Prior to the early 1990s, DUIs were rarely enforced on the street, and if they made it to court, they were little more than traffic tickets. Indeed, my own mother was hit by a drunk driver in the early 1980s. It was Christmas Eve, and the sheriff near the small town where we lived in central Missouri told my mom to give the guy a break because it was Christmas. That used to be the mentality. Fortunately, in the following decades, DUI crackdown began. Sadly, alcohol still causes about a third of the fatal car crashes in Missouri. That is roughly the same proportion as before the crackdown began.
Alcohol-related car crashes are usually high-speed wrecks. That normally means that serious injuries result because speed multiples the force in a collision. Therefore, a Kansas City personal injury attorney might be able to help victims obtain substantial compensation in these cases. That compensation usually includes money for economic losses, such as medical bills, and noneconomic losses, such as pain and suffering.
First Party Liability
Typically, alcohol-related car crashes involve DUI charges. In criminal court, the tortfeasor (negligent driver) can be guilty of DUI because of a high BAC level or the loss of normal physical or mental faculties. In civil court, alcohol-impaired tortfeasors could be liable for damages as a matter of law if:
- They violate a safety law, and
- That violation substantially causes injury.
The negligence per se doctrine usually applies even if the tortfeasor beats the criminal DUI charges. For example, in many DUI-collision cases, there is insufficient evidence in criminal court to convict for driving under the influence beyond a reasonable doubt. But in civil court, the burden of proof is only a preponderance of the evidence (more likely than not). Because of the lower standard of proof, driving under the influence is easier to prove in a civil case.
On a related note, there is a difference between intoxication and impairment. Most people are legally intoxicated after they consume a few drinks, but impairment begins with the first drink. Circumstantial evidence of impairment includes:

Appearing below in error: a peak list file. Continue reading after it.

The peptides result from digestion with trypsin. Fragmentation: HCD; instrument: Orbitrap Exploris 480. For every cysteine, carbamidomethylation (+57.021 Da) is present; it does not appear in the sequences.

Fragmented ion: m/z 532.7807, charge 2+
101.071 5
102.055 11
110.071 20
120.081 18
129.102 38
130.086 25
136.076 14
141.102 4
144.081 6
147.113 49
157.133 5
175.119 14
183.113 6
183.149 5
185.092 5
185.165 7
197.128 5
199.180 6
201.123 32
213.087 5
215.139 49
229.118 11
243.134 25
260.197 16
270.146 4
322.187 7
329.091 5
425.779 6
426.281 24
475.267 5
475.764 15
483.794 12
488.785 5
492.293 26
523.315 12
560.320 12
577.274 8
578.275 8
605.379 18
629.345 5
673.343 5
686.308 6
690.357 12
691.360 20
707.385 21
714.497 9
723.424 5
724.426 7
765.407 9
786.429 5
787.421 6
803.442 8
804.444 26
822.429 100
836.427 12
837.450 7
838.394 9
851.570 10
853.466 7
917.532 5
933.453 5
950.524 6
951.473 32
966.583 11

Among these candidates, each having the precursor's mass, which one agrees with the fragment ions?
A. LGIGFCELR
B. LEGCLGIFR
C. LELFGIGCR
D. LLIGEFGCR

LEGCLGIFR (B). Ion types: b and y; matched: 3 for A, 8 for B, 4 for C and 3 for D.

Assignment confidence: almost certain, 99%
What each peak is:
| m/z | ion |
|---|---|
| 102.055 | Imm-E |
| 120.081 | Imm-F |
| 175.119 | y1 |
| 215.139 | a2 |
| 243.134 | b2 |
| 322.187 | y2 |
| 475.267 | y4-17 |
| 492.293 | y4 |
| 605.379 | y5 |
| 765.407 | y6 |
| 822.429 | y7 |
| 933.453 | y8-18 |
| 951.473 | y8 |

- Erratic driving,
- Unsteady balance,
- Bloodshot eyes,
- Slurred speech, and
- Prior stops.
This circumstantial evidence may come into play even if the tortfeasor was severely intoxicated. If the tortfeasor was killed, emergency responders obviously do not press DUI charges.
Impairment begins at the first drink because alcohol affects both motor skills and judgment ability. These effects make alcohol a good party beverage, but a very poor substance for drivers. Tortfeasors who drink are less able to react to changing situations, and a sense of euphoria prompts them to take unnecessary and dangerous chances.
Third Party Liability
As mentioned, a tortfeasor’s previous location might be enough to establish alcohol impairment. If the tortfeasor recently visited a commercial establishment that serves alcohol, it is more likely than not that the person had something to drink there.
Previous port of call could also create third party liability. Bars, restaurants, and other commercial alcohol providers could be vicariously liable for damages if they serve patrons who are:
- Underage: Generally, providers are liable as a matter of law in these situations. Even if the tortfeasor produced a fake ID, Missouri’s broad dram shop law probably still applies.
- Visibly Intoxicated: If the patron was visibly intoxicated and the provider served the patron anyway, third party liability applies regardless of age. Victim/plaintiffs may use much of the same circumstantial evidence mentioned above to establish visible intoxication at the time of sale.
Social hosts might be vicariously liable for damages, as well, under a theory like negligent undertaking.
Contact an Assertive Attorney
Alcohol-related crash victims might have several legal options. If you have been injured due to another person’s negligence, call Aaron House at 816-875-4260 today for a free consultation. Attorneys can often help find medical providers who will treat injuries, even for victims who do not have health insurance.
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